As predicted, businesses small and large around the world are rapidly adopting the Windows 2000 Server OS. I saw a recent survey on a book publisher's Web site in which adoption of Win2K Server was greater than 50 percent, and more than 25 percent more businesses had it planned over the next 3 months. Customer adoption numbers included in upcoming independent surveys will be even more staggering.
Also as predicted, developers and administrators alike are struggling with the purpose and complexity of the Active Directory (AD). Many developers and administrators want to AD-enable their applications but don't know where to start. If you're in that perplexed stage, let me get you started.
Programming in Active Directory Service Interfaces (ADSI) in Active Server Pages (ASP) is simple. The Get method on the IADs interface to retrieve attributes from the AD has strange syntax with roots in X.500, but implementation is simple. You can render an attribute from the AD with two simple statements in an ASP. You need to modify the user object to match one in your AD, but it takes only the following two statements to retrieve the Display Name (e.g., Tim Huckaby) or any attribute in the AD and render it in the browser:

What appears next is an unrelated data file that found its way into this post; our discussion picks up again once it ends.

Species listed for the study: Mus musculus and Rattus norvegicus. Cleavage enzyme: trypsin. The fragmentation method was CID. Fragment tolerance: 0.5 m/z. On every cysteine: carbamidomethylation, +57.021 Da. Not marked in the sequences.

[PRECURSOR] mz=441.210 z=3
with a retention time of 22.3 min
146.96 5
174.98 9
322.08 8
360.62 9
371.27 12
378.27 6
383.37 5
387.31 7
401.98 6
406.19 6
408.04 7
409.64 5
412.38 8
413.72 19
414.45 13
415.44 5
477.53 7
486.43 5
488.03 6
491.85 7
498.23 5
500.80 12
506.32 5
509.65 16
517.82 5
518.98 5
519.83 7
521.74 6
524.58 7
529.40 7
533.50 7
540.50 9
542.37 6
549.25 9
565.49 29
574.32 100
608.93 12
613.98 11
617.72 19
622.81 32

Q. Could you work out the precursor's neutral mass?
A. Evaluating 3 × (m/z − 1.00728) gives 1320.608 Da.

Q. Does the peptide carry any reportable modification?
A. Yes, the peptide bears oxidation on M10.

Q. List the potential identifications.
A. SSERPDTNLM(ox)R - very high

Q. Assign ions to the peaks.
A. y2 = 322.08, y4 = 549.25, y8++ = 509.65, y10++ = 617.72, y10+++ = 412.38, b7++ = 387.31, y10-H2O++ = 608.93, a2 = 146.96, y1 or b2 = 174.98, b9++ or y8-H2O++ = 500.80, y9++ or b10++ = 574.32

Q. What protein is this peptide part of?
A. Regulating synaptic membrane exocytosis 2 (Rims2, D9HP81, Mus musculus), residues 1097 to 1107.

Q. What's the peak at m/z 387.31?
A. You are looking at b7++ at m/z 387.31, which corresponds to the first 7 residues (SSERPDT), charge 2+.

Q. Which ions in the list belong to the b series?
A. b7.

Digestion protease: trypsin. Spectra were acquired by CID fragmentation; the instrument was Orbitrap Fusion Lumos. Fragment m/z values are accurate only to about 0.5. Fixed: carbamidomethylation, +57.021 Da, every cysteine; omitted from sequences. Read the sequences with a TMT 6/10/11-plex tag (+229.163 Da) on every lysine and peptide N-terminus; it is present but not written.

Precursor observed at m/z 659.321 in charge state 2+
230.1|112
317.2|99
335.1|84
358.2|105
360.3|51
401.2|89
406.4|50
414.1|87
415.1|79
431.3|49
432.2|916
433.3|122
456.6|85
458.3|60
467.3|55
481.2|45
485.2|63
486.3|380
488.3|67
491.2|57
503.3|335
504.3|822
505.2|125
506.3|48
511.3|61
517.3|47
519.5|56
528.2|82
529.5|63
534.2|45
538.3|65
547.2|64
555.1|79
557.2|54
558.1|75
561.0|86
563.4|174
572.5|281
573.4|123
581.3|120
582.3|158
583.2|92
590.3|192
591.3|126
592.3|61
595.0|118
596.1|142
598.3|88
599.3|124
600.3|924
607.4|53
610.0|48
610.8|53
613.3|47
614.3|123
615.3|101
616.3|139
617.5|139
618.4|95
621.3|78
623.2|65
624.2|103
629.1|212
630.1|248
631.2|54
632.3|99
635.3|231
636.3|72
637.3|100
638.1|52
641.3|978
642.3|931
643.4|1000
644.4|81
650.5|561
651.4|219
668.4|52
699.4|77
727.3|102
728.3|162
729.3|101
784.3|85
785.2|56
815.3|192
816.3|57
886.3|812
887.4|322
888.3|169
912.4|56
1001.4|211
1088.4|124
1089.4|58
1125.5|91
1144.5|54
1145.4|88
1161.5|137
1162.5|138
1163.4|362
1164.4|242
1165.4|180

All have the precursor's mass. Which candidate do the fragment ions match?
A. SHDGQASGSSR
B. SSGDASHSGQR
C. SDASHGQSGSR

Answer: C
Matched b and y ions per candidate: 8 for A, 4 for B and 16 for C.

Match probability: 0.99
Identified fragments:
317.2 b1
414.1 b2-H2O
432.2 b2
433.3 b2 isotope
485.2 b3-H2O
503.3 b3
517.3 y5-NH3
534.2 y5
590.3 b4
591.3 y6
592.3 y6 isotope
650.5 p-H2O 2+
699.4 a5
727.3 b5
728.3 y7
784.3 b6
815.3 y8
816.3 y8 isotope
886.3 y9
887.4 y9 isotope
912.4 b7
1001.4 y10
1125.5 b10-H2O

Response.Write("Display Name: " & objADs.Get("displayName"))
There's one caveat: This page fails if you don't run it under a security context that has rights to read from the AD. By default, AD lets authenticated users Read. If you create an ASP with the code above, and you use Integrated Windows authentication on your Web server and ASP to let Win2K identify you, your page will run fine.
The next trick to the Get method of IADs is that the method "casts" values it retrieves from the AD and sends them to your ASP without identifying them. What do I mean? In the example above, the displayName attribute is cast as a string, so a Response.Write works great. But the AD persists many values of attributes as multivalued. If you return a multivalued attribute with the Get method as in the code above and attempt to Response.Write it, you'll get an error because the value will be cast into an array. An example of a multivalued attribute is the memberOf attribute, which contains all the groups to which a user belongs. You need to iterate the variant-safe array. In this case, the syntax of the code changes slightly:
for each varElement in varAttribute
Response.Write(varElement) & "<BR>"
So, how do you figure out what's coming? Use the VBScript function TypeName as follows:
'Iterate the array
'response.write the value
I've written a few ASP that employ this and other ADSI functionality and exploit the power of the AD. If you subscribe to IIS Administrator, you can download these scripts from the Code Library.